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Ohio Christian Alliance Calls For Investigations Into 'Moral Crisis' At Statehouse

Ann Sanner
House Speaker Cliff Rosenberger and then-Senate President Keith Faber in June 2015.

Though Ohio’s legislative leaders say that they’re taking harassment seriously, following a string of resignations at the Statehouse over sexual misconduct and other behavior, outside groups are calling for further investigation.

In a statement on November 28, the conservative Ohio Christian Alliance said that “the serious nature of the moral failures of some people who serve the public trust in their capacity as public servants has cast a dark shadow over The People’s House.”

Chris Long, president of the Alliance, says more information is needed about the resignations of former state Sen. Cliff Hite, former Senate Democratic chief of staff Mike Premo and former state Rep. Wes Goodman.

“There’s been a lack of transparency at times, or a slow delivery of public record, in regards to some of these incidents,” Long says. “And I think that the public has some concerns about reports that have been coming out of the Statehouse as of late.”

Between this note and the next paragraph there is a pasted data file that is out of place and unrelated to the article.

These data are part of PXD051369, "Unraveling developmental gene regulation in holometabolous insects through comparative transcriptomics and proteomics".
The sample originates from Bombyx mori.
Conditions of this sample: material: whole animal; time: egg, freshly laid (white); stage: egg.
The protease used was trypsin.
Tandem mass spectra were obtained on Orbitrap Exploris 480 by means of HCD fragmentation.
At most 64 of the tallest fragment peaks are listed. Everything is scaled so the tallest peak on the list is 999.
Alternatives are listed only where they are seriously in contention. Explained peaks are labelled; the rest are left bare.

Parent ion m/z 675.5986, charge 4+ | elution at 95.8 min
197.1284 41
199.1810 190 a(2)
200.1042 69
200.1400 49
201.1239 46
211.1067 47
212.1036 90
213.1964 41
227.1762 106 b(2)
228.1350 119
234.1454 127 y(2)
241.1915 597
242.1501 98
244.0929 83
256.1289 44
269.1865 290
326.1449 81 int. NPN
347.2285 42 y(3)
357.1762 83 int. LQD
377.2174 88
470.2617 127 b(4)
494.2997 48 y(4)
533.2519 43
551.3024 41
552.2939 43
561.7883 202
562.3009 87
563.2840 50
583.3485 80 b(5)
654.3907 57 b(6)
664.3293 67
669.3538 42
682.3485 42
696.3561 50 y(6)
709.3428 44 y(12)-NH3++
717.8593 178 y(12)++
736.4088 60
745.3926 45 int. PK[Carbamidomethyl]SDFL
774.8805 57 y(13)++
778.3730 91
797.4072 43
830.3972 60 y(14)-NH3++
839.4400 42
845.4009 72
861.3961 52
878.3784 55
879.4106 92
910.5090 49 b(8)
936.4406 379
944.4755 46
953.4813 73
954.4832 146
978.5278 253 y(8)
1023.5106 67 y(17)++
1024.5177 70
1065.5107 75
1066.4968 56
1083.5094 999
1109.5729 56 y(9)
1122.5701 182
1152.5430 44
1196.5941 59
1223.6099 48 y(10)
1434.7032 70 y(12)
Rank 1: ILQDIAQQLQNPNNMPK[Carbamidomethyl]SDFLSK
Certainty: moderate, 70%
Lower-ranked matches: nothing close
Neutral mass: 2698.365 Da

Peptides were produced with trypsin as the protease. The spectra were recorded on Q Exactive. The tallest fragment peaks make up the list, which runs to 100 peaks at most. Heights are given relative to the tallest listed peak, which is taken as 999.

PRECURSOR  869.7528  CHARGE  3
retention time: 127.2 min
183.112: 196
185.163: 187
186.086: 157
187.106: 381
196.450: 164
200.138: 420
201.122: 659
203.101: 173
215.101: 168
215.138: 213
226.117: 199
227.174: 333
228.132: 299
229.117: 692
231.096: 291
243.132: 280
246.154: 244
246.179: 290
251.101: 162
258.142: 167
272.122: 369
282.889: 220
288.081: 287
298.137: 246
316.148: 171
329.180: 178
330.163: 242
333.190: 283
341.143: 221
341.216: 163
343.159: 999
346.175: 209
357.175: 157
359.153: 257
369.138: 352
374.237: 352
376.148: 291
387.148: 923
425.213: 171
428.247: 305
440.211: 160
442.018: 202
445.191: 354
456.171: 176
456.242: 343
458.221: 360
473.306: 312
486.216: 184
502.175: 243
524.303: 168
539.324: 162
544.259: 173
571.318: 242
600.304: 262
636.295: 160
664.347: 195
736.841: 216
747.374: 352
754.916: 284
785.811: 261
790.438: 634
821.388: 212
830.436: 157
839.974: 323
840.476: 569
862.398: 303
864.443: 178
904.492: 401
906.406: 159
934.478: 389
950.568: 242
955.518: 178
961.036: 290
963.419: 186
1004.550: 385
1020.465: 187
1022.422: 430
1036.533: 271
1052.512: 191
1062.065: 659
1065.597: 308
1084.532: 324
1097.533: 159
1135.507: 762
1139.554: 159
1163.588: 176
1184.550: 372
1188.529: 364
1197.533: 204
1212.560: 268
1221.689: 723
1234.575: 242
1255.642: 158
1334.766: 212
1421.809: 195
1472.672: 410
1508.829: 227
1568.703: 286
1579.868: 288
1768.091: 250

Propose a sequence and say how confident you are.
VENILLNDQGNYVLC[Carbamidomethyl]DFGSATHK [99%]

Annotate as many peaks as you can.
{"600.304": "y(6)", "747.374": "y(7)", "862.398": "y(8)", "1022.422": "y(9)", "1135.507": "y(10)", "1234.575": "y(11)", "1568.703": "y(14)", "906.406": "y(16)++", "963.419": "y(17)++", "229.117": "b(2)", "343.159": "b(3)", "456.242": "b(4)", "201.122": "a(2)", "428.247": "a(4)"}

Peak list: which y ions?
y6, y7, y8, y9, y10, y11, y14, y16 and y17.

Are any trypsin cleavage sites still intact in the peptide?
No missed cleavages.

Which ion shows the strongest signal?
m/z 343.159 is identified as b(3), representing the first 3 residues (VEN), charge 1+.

The Alliance in particular criticized House Speaker Cliff Rosenberger for failing to be upfront about evidence against Goodman. In addition to the consensual sexual situation alleged in Goodman’s office, The Washington Post reported that the anti-LGBT politician sexually assaulted an 18-year-old during a D.C. event, which Rosenberger says he never heard about.

“These reports portray a more disturbing and alarming pattern of moral misconduct and sexual harassment behavior by Mr. Goodman,” the Alliance wrote in a statement. “Therefore, we are calling for the Legislative Inspector General to obtain all records from House and Senate leadership pertaining to these incidents.”

The Alliance called for state Attorney General Mike DeWine to investigate whether any crimes have been committed. If wrongdoing is found, Long wants criminal charges filed, and if lobbyists are involved, he said they should lose their privileges and be blocked from the Statehouse.

Legislative Inspector General Tony Bledsoe says in a statement that lobbying credentials can only be terminated for felony-level conduct and if the office would have evidence of criminal conduct, it would have been reported to police.